The last step before texturing was baking. For that purpose, I used baking groups, which made baking a very simple process. I just gave bake groups proper names and divided them so that they would not be projected on each other. Maybe it is not the most fun part but proper work will save you from the headache of cleaning bake issues.
Usually this type of machine is set in a wooden cabinet with an attached spinning wheel and treadle. I decided that I didn’t need to model the whole cabinet and modeled only the table that is seen in the frame.
Actually, I made the full exterior of the cabinet, but this made the composition too huge and required extra time for making the inner parts of the cabinet.
For the desk I didn’t make any high-poly, just made chamfers.
I think this is everyone’s favorite part. For both baking and texturing I used Substance Painter.
After all maps were baked, I started with assigning base colors and materials for metal parts. I usually set colors in unlit mode to see the rough base color.
In this video I show a little breakdown of some of the most interesting moments for me. Turn on subtitles!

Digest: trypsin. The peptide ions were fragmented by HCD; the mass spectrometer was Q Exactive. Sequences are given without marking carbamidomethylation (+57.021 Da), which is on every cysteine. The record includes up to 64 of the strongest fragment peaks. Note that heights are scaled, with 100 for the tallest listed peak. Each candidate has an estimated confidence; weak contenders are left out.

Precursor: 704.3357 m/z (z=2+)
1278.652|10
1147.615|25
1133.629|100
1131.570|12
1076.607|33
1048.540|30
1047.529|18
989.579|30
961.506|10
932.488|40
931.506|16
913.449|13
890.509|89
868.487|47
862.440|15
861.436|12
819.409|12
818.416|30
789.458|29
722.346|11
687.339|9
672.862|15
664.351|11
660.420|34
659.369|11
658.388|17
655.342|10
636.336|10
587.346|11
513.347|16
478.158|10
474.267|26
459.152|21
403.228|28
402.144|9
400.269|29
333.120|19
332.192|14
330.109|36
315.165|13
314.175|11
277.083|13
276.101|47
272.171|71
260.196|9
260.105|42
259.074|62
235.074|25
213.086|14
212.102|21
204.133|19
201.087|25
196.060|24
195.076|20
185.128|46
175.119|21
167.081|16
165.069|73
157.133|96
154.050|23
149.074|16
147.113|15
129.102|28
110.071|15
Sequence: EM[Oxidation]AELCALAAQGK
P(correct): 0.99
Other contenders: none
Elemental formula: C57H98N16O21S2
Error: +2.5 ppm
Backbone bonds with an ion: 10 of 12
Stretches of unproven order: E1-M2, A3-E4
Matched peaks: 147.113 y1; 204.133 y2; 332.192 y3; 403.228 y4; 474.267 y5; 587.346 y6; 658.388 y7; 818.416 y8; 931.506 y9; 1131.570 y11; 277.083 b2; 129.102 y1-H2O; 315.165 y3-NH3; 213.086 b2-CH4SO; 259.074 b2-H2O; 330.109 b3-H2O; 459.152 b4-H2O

And, not to be boring, I’ll just turn on some layers one by one:
The common algorithm is the same for different materials. I added just a base color or basic material (metal, wood, etc.), then I used generators I or grunge fill I to make basic weathering like dirt or edge wear. After that I used Paint or/and Fill layers to make the weathering look less procedural. To make surfaces with flat colors less boring, I like to add some stains with shades of this color. Some layers I used only for one map, e.g., Base Color, Height, or Roughness. Sometimes I needed more control separately from the color mask.
Working on textures, I tried to notice what makes a material look like itself. The way it reacts to different types of damage, like scratches or color fading with age. Good references always help to make texture more realistic, but real life sometimes is not as “artistic” as is needed, so don’t be afraid to sacrifice realism for art.
Uploading the model to Sketchfab I used moderate post-effect settings just to make the model look a bit more sharp and saturated. SSR makes the model look very realistic, I always use it when uploading non-stylized models. SSAO is a great instrument to make details sharper, but be careful, large shadows may look weird. Adding a little grain gives a more interesting look. I like to make it animated. Chromatic aberrations also give some sharpness, but this instrument should be used very carefully. As you see, the value is very low in my setup. Usually, I don’t use depth of field, because it obstructs looking at details. In this setup, Tone Mapping is just Linear with 0.01 of contrast.
And… that’s it!